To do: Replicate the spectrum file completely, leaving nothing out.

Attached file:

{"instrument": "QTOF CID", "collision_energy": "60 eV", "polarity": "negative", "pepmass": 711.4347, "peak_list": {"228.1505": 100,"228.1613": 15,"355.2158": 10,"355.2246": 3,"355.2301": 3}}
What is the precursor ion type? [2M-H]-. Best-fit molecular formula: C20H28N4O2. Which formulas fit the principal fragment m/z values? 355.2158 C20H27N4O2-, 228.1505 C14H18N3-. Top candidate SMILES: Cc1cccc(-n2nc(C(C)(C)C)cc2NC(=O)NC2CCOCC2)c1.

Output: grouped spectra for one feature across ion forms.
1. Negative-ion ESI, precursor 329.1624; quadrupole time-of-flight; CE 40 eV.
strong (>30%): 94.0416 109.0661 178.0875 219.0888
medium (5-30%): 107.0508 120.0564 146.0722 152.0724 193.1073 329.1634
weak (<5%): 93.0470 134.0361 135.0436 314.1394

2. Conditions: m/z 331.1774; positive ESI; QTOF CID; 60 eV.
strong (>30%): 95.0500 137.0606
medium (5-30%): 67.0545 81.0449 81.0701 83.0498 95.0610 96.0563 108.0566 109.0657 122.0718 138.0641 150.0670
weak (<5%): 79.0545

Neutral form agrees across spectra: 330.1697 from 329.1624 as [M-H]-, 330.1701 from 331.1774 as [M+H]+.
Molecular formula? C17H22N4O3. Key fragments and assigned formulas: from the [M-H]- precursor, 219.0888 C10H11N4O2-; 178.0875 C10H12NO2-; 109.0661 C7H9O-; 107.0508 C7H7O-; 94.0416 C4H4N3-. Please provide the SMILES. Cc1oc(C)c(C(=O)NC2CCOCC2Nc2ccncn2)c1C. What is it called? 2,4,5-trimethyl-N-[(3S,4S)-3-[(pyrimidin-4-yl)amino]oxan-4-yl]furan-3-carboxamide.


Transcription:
{"instrument": "QTOF CID", "collision_energy": "60 eV", "polarity": "negative", "pepmass": 711.4347, "peak_list": {"228.1505": 100,"228.1613": 15,"355.2158": 10,"355.2246": 3,"355.2301": 3}}
What is the precursor ion type? [2M-H]-. Best-fit molecular formula: C20H28N4O2. Which formulas fit the principal fragment m/z values? 355.2158 C20H27N4O2-, 228.1505 C14H18N3-. Top candidate SMILES: Cc1cccc(-n2nc(C(C)(C)C)cc2NC(=O)NC2CCOCC2)c1.

Output: grouped spectra for one feature across ion forms.
1. Negative-ion ESI, precursor 329.1624; quadrupole time-of-flight; CE 40 eV.
strong (>30%): 94.0416 109.0661 178.0875 219.0888
medium (5-30%): 107.0508 120.0564 146.0722 152.0724 193.1073 329.1634
weak (<5%): 93.0470 134.0361 135.0436 314.1394

2. Conditions: m/z 331.1774; positive ESI; QTOF CID; 60 eV.
strong (>30%): 95.0500 137.0606
medium (5-30%): 67.0545 81.0449 81.0701 83.0498 95.0610 96.0563 108.0566 109.0657 122.0718 138.0641 150.0670
weak (<5%): 79.0545

Neutral form agrees across spectra: 330.1697 from 329.1624 as [M-H]-, 330.1701 from 331.1774 as [M+H]+.
Molecular formula? C17H22N4O3. Key fragments and assigned formulas: from the [M-H]- precursor, 219.0888 C10H11N4O2-; 178.0875 C10H12NO2-; 109.0661 C7H9O-; 107.0508 C7H7O-; 94.0416 C4H4N3-. Please provide the SMILES. Cc1oc(C)c(C(=O)NC2CCOCC2Nc2ccncn2)c1C. What is it called? 2,4,5-trimethyl-N-[(3S,4S)-3-[(pyrimidin-4-yl)amino]oxan-4-yl]furan-3-carboxamide.